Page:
…you chop that lemon up and make yourself a tall, refreshing glass of lemon water.
I don’t know about you guys, but it’s been a tough week.
Last weekend I got to spend some quality time with my family and friends in Saskatoon, Saskatchewan. But come Tuesday not only did I have to say goodbye to them yet again, I also had to say goodbye to my dog, Maple. Maple is 13 years old and each time I say goodbye, I wonder if that’ll be the last time I ever see her.
13 years old but she’ll always be a puppy in my eyes.
Suffice to say, I miss my family and friends and I’m pre-mourning the loss of my best childhood companion.
Coming back to work after a long weekend is hard enough without the post-vacation blues, but my bad week doesn’t end there! Late Wednesday evening I decided to sync my iCloud Photo library across all my Apple devices. You see, whenever I go home I always take a billion pictures of Maple (just in case, you know?) and long story short, as I was trying to upload all these photos I somehow lost my entire camera roll to the infinite mystery that is the “cloud”. It was fairly tragic.
Here’s the funny thing though:
I’m actually not that upset.
And this feeling (or lack thereof) weirds me out. I feel like losing 2000+ photos and videos – taken over the better part of the last few years – should emotionally cripple me. But it doesn’t.
Don’t get me wrong, I totally freaked out for a good day or so. But I soon realized that I couldn’t even remember 80% of the pictures that I had lost. Too often we just snap photos of something without ever truly looking at it. That thought bothered me more than the fact that I had just lost my entire camera roll.
Have you ever heard of tabula rasa? It’s a Latin phrase – and also the title of a fantastic Buffy the Vampire Slayer episode – translated in English as “blank slate”. Well, that’s pretty much what my camera roll embodies at this point: a blank slate; a clean slate.
I’m in the process of recovering said lost photos, but the point I want to emphasize here is my non-visceral reaction to this situation.
I have spent the past few years becoming the person that I am today and every day I continue to learn and grow into the woman that I want to be. The struggle of separating my need for physical embodiments of my self-worth and value from my own personal contentment with my life has been a difficult obstacle to overcome. That is to say, old habits die hard and I know for a fact that had this happened to me 3 or 4 years ago, I would have been absolutely crushed. But right now, I’m okay, because I’ve learnt that my memories are worth more than the collective number of digital representations I’ve taken of them.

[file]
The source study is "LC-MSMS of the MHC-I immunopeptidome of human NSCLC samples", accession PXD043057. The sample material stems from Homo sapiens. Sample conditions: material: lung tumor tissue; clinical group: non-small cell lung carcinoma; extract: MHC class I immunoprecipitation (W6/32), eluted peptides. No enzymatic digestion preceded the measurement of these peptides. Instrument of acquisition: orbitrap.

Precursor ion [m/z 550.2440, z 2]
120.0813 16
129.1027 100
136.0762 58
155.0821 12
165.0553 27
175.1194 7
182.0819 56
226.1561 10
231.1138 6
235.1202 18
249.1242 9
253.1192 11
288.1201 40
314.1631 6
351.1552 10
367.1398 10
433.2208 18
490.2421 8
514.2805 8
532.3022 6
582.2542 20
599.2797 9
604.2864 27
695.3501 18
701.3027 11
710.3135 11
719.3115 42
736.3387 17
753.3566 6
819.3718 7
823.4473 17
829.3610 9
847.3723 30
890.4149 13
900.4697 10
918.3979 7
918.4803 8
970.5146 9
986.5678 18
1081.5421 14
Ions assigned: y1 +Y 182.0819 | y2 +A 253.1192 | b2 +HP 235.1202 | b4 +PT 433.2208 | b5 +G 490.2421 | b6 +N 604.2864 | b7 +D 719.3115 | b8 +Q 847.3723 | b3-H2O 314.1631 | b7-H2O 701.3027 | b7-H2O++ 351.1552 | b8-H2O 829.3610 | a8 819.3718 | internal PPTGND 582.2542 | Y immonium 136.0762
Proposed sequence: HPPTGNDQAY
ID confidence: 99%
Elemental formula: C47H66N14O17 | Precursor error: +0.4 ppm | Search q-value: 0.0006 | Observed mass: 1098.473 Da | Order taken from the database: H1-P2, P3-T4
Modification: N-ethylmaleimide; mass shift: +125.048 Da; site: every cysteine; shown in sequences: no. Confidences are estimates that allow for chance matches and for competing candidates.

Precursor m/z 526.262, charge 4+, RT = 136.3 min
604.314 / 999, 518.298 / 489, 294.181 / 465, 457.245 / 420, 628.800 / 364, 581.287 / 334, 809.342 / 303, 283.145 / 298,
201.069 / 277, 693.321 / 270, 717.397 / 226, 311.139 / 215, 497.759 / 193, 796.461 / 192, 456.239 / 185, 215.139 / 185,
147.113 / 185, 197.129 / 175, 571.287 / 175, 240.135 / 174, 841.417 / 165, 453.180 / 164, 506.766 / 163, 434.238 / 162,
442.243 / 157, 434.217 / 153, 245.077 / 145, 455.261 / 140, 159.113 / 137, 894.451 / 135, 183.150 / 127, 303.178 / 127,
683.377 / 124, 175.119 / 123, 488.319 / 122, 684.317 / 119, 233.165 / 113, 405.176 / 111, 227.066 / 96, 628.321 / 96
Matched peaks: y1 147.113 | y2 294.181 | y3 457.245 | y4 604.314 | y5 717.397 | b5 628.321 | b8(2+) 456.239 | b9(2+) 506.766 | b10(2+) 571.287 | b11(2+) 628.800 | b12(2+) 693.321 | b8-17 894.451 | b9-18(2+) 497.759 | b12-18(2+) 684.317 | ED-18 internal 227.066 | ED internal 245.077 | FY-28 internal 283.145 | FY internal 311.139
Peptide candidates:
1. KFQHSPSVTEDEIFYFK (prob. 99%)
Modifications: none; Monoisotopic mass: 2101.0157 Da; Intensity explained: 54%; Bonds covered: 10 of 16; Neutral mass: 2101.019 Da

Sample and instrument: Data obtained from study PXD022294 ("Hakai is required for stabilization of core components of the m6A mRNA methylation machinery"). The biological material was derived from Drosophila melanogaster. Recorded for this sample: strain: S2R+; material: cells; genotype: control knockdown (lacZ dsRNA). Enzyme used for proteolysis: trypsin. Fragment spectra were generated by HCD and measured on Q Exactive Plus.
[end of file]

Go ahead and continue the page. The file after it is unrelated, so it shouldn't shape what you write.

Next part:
Let’s all remember that pictures are taken to preserve memories. Memories of situations we’ve been a part of; that we’ve lived through. Take out your phone and look at a photo. Do you remember being there? Do you remember what it feels like? Can you recall the smells? The sounds? The tastes?
I always have a moment, whenever I travel, where I close my eyes and stand very still. I place my hands on whatever building or structure is nearest to me, I take a deep breath and I listen deeply to the sounds of the world around me. I try to remember moments with more than just my eyes. I try to remember them with my ears and my hands and my nose and my tongue.
Right now, I can close my eyes and actually remember the feeling of Maple’s fur. I can feel the lumps on her skin and the feathery strands of her tail. I can feel her chest rising and falling with each passing breath and her muscles stretching as I scratch a particularly pleasant spot behind her ears.
I don’t want to just remember moments. I want to relive them. I want to be able to close my eyes and find myself at the Roman Forum or on the canals of Venice or simply sitting on the living room floor petting my dog.
I want these moments more than I want the photos I’ve lost.
And that, my friends, is how I know that my bad week is going to be okay.
The highest reward for a person’s toil is not what they get for it, but what they become of it. – John Ruskin
(Featured image: Kathryn Ho, www.instagram.com/khitters)